The setting of Dulwich makes for interesting reading, the exclusivity and snobbery around the local area is a reality that many face and I think the author really set the scene with the descriptions of the parents at drop off/collection times of the schools.  A bit like an iceberg, you only see what is on the surface, the picture perfect society.  However, underneath there is something more sinister afoot, and people acting suspiciously always makes for a longer list of suspects.

As with other cosy crime novels, the writing is inkeeping with that you would expect with the genre.  The key is in the subtleties, no graphic descriptions of blood and gore, instead a focus on the investigation (not always carried out by the police).
Having Beth as the investigative force makes this quite an enjoyable read, although there were moments I felt like shouting at her to leave it to the police.  I found it quite a quick read, being able to curl up on the sofa in the evening with my Kindle and ignoring the ironing pile in favour of trying to piece the mystery together with Beth to find out who the killer was.

You can buy a copy of “Death in Dulwich” via:

Amazon

My thanks to Emma Mitchell and Alice Castle for my copy of Death in Dulwich and for having me as part of their blog tour.

 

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Published: 7 July 2017

 

Description:

With high tide comes murder…

When her beloved London theatre closes for renovations, costume maker Guinevere is excited to start a job at Cornisea castle, a centuries-old keep on a small tidal island off the coast of Cornwall. Imagine a whole summer full of stories of hidden treasures, fab food and long walks with her perky dachshund Dolly.

But when a re-enactment of a medieval trial in the castle dungeons ends in real-life murder, and accusations threaten the castle’s future, Guinevere and Dolly dig deep into the island community’s best-kept secrets to unmask the killer and save their Cornish summer.

The first book in the Cornish Castle Mystery series with the second instalment RUBIES IN THE ROSES coming August 2017!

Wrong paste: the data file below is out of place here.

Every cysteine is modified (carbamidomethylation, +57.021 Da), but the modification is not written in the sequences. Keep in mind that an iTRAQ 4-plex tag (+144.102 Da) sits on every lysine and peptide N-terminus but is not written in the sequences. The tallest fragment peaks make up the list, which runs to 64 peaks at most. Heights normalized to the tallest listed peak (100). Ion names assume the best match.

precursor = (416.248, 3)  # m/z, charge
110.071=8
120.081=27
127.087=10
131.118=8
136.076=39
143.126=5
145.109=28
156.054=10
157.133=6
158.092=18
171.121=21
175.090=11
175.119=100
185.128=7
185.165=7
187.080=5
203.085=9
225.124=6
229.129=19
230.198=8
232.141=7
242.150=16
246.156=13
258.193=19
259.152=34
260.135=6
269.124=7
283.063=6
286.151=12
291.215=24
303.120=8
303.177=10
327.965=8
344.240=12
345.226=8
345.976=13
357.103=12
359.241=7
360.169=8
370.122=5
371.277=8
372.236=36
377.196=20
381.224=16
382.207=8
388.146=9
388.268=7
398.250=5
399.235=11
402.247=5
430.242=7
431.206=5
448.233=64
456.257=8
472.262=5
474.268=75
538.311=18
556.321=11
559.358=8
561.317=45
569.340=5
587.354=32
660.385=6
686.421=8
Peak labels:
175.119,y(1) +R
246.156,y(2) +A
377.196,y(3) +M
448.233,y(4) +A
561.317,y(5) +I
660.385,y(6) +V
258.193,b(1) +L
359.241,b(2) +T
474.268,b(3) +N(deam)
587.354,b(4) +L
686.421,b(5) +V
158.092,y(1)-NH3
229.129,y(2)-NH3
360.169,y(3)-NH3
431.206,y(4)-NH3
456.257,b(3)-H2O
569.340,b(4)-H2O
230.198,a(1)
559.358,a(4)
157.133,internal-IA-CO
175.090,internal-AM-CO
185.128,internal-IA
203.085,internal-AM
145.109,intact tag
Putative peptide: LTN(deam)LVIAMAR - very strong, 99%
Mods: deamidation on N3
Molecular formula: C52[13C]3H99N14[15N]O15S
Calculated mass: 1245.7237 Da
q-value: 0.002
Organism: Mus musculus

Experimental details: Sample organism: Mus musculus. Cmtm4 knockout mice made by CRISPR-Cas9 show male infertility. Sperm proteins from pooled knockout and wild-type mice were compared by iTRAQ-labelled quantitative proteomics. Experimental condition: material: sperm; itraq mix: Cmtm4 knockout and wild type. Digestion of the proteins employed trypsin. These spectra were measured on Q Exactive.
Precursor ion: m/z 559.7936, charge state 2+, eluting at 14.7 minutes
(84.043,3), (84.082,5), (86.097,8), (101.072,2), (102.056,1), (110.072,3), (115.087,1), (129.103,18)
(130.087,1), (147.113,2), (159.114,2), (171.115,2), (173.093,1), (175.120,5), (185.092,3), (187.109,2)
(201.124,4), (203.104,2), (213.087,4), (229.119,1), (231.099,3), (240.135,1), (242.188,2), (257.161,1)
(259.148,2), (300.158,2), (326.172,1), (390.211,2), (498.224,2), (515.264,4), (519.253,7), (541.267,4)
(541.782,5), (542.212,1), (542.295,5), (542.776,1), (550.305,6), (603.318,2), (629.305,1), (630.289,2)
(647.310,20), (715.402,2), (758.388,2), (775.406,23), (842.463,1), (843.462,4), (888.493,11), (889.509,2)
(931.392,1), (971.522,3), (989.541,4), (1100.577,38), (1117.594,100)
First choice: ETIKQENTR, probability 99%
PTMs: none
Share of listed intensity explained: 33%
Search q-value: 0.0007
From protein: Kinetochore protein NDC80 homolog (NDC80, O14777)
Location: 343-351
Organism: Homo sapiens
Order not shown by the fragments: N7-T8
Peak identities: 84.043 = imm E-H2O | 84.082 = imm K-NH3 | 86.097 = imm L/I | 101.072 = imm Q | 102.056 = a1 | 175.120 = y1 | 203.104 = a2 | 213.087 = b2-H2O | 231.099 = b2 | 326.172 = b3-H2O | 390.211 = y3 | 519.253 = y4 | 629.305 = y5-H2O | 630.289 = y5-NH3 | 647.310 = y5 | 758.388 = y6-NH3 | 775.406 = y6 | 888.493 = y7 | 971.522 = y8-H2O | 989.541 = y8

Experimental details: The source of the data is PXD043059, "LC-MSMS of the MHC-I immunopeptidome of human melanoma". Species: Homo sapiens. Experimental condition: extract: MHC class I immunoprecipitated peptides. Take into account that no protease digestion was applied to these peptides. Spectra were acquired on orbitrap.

My Thoughts & Review:

When I heard someone mention that “cosy crime” would be a big hit this year I wondered what new detectives we would meet and whether they would be a patch on the investigators of yesteryear when it came to detecting crime.  Here Vivian Conroy excels, and presents readers with a well written crime story that encapsulates the essence of cosy crime.

Guinevere and her delightful Dachshund Dolly are marvellous characters, Guinevere is a very likeable character that readers will take an instant liking towards.  The plot is interesting and well thought out, with plenty to keep the reader guessing as they try to piece together all the clues to solve the mystery.
Superb descriptions of the setting of Cornisea really make the place come alive from the pages, I felt like I was there and able to see the sights.  Likewise, the characters really come to life through the skilled writing making this a delightful and enticing read.

I’m trying desperately not to say too much about the plot, I think this is the sort of book that hints would give away too much and spoil it for others, but it’s well written and paced just right for an enjoyable and exciting read.
Fans of Conroy’s previous books which feature Lady Alkmene Callender should hopefully enjoy this book, and I would say that fans of cosy crime in general would enjoy this one!

Now to wait patiently to read Rubies in the Roses ……

You can buy a copy of Death Plays a Part via Amazon

 

My thanks to Vivian Conroy and HQ Digital for the opportunity to read this book and take part in the blog tour.